(MONEY Magazine) – What would happen to your finances if you had twins, or your spouse stopped working, or you gave up a steady salary to start a business? One of the illusions that you get from personal-finance software--especially if you're one of those dutiful souls who conscientiously track every dollar that you spend or save--is that you are in total control. But I have seen the best of savers turned into deficit financers in the wake of a major life event because they failed to anticipate how much it would change their spending patterns.

Everyone who has used them knows that the top financial management programs can analyze what has happened from every conceivable angle. But how good are the programs at helping you plan for what might happen? To find out, I decided to test the "what if..." potential of four leading personal-finance software programs--Quicken, Managing Your Money, Microsoft Money and Kiplinger's Simply Money. Here's what I found.

--Getting a grip on future expenses. All of the programs I examined have default categories for tallying current expenses--items like housing, clothing, auto, insurance, telephone, education and so forth. They also let you create your own categories. And that's the feature that can be useful in planning for future expenses that come with a life change.

For example, suppose you want to see what would happen if you added a new member to your family. By creating a category, baby, you can produce a hypothetical budget that factors in all your likely child-related costs. Under baby, you can then make subcategories for child care, clothing, diapers, other baby supplies and all the rest. Before Junior arrives, plug estimates of those costs into the software and compare your pre-baby and post-baby budgets side by side. What you learn once you've entered all your numbers may surprise you.

Some expectant parents I know who recently performed this exercise found that after the baby arrived they would no longer be saving an admirable 12% of their annual incomes. Instead, they discovered, they'd be saving nothing and spending an unfortunate 5% more than they earned--unless they made some substantial changes in their budget.

Before I make this process sound too easy, a few words of warning: For the digitally dumbfounded, figuring out how to create new budget categories can be frustrating. Simply Money, for example, is anything but simple when it comes to modifying categories: You must exit the main transaction account where you enter your spending data and return to the home screen in order to make any alterations.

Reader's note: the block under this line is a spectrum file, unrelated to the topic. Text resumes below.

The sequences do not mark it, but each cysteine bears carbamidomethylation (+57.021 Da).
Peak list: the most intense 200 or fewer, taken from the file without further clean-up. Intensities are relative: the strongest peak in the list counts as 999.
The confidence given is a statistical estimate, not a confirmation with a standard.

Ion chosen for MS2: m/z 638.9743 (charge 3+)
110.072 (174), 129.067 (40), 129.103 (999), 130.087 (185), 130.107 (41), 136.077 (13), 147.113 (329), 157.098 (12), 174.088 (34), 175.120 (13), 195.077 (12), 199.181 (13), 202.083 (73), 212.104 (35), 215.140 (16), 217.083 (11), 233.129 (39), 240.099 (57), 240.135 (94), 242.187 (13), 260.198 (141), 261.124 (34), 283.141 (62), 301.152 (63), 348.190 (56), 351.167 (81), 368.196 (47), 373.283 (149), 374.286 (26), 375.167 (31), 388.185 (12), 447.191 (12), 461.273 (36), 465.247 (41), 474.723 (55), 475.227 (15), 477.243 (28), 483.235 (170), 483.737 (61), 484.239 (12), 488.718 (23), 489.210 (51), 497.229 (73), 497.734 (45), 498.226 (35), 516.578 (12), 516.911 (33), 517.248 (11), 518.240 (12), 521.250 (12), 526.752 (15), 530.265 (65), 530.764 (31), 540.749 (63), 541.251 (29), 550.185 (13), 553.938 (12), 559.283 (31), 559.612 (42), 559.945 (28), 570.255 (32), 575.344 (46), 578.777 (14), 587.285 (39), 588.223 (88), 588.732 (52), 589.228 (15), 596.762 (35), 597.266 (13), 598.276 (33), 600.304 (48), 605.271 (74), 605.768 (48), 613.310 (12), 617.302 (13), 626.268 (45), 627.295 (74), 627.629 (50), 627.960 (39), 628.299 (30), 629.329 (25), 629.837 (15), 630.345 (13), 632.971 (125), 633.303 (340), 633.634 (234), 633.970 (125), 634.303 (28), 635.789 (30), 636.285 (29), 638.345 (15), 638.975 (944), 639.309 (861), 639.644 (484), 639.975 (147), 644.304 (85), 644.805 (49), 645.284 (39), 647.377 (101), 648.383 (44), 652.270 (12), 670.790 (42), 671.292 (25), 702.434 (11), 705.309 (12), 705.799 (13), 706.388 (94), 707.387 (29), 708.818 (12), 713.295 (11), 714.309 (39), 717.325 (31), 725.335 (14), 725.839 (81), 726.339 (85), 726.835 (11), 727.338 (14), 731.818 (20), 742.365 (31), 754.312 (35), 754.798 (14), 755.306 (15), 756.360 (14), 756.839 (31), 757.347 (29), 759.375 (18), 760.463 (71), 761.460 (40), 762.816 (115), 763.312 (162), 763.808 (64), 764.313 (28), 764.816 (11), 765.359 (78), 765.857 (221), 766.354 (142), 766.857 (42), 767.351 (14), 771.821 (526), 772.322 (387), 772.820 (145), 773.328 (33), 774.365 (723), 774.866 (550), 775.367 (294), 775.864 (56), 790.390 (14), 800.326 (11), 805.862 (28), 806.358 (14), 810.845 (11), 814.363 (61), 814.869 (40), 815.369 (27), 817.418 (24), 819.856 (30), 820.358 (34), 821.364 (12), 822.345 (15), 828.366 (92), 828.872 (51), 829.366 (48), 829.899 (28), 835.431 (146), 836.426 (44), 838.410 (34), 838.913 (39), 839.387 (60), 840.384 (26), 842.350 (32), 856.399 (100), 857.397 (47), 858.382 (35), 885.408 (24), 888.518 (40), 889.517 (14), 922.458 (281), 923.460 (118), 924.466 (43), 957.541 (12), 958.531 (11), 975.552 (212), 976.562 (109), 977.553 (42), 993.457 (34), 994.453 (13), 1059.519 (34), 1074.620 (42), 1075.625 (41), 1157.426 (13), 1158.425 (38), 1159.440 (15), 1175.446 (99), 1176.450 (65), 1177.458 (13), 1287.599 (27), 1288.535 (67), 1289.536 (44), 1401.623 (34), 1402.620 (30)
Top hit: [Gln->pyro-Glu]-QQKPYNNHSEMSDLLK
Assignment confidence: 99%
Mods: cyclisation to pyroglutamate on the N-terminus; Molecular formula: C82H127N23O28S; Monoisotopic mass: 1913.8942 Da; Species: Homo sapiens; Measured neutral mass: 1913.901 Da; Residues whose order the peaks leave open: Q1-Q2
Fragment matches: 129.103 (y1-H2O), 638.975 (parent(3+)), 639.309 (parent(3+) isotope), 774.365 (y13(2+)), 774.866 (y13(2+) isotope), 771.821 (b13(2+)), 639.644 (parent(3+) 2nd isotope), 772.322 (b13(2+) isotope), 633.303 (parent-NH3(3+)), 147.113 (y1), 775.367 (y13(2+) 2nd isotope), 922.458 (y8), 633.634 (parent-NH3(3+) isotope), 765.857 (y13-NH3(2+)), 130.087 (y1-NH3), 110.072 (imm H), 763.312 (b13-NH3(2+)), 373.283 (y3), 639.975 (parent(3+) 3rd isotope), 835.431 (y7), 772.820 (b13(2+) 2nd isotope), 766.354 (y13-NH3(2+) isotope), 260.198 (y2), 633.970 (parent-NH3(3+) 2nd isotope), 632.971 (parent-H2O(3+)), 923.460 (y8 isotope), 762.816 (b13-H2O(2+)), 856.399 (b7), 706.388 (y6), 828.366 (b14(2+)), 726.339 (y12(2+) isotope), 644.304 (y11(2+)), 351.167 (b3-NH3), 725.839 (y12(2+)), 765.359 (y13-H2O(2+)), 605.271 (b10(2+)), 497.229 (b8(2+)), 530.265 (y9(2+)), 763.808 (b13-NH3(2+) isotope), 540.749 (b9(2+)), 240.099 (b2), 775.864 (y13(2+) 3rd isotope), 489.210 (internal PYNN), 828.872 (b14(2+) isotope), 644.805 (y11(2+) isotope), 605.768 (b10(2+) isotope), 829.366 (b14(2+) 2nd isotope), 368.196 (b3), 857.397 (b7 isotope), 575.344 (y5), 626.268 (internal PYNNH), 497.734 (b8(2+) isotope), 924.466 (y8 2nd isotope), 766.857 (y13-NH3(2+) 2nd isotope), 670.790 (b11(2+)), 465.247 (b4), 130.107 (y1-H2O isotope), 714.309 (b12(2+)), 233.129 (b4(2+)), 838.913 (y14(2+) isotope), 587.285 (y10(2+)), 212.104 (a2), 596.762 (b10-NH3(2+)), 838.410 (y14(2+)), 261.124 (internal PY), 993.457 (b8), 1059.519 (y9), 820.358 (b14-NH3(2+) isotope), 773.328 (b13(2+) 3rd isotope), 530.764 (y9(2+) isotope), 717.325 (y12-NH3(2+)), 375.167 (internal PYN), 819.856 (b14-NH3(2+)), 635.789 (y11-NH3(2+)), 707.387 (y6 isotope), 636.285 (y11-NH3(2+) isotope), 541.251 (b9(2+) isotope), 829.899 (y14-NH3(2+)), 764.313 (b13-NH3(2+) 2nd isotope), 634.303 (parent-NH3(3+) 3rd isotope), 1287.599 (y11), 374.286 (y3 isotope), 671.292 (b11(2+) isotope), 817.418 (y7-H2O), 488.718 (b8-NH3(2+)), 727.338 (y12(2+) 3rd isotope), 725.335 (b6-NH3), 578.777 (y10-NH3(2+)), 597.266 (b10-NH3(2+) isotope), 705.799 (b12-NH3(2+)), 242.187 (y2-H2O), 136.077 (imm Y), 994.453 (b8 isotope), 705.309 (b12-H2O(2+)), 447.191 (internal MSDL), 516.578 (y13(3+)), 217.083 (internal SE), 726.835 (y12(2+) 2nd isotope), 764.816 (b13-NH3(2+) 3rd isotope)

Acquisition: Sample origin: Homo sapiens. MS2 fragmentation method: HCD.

Nor should you expect much advice on preparing for life's surprises. Of the four programs, only Quicken (and just the deluxe version that retails for $59.95) offers much useful help. Its "Life Events" section asks a series of questions to help forecast the costs and other financial ramifications of having a child, getting married, retiring and so on.

For the tax portion of your "what if..." scenario, summon your 1995 TurboTax or Kiplinger TaxCut from the musty corner of your hard drive where you banished it on April 16. Both programs have planning features that allow you to estimate your future income tax.

--Knowing whether your income will keep pace with expenses. Just as smart companies try to project their income and expenses at least a year ahead, forward-thinking people can do much the same thing. Those expectant parents I mentioned were surprised to learn from running the numbers that if the lower-income spouse worked half time rather than full time, they would come out ahead, despite the smaller paycheck. (The money they'd save on child care, commuting and income taxes would more than make up for it.)

If you are leaving your job to start a small business, to take a different job or to retire, these programs can also help you see how your income will be affected. Three of the four programs allow you to project your income and expenses month by month a full year into the future. (Simply Money will do the calculations but won't print them out.) Microsoft Money can project a year ahead but doesn't let you enter figures that vary from month to month.

Inevitably, of course, unanticipated expenses will push your budget out of whack some months. But don't let that distract you. What's important is that you hit your earning, spending and savings targets over longer time periods, such as six or 12 months. If you can manage that, you will be in pretty good shape. But don't get smug about it. Despite the best-laid plans of computer mice and men, life still surprises. Remember the expectant parents I mentioned earlier? After they had run all the numbers on the new baby, they got some news from the doctor: They were going to have triplets.

Author of Personal Finance for Dummies (IDG Books, $16.99), Eric Tyson is a financial counselor who teaches personal finance at the University of California-Berkeley.